On Nov. 3, the U.S. Environmental Protection Agency (EPA) registered ZAP Males, a new mosquito biopesticide from MosquitoMate Inc. aimed to reduce local populations of Asian tiger mosquitoes (Aedes albopictus), which can carry vector-borne diseases such as the Zika virus.
ZAP Males are live male mosquitoes that are infected with the ZAP strain, a particular strain of the Wolbachia bacterium. Infected males mate with females, which then produce offspring that do not survive. With continued releases of the ZAP Males, local A. albopictus populations decrease, the EPA says. Wolbachia are naturally occurring bacteria commonly found in most insect species.
The 5-year registration allows MosquitoMate to sell the Wolbachia-infected male mosquitoes for five years in Washington, D.C., as well as the following states: California, Connecticut, Delaware, Illinois, Indiana, Kentucky, Massachusetts, Maine, Maryland, Missouri, New Hampshire, New Jersey, Nevada, New York, Ohio, Pennsylvania, Rhode Island, Tennessee, Vermont, and West Virginia. Before the ZAP Males can be used in each of those jurisdictions, it must be registered in the state or district.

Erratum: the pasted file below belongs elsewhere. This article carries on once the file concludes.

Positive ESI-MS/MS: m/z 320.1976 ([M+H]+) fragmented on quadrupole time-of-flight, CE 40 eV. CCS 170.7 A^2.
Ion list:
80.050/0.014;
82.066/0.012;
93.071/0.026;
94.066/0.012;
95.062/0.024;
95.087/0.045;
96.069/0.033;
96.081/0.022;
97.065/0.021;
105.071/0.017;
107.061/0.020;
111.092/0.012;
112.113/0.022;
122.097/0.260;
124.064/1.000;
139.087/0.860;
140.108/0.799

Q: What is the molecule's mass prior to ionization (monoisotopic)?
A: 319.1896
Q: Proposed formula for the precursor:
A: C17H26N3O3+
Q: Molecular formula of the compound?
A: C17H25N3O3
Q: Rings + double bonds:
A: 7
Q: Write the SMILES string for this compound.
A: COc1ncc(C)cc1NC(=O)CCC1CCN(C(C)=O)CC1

MosquitoMate says it produces the ZAP mosquitoes in its facility and releases them at residential accounts once per week throughout the mosquito season.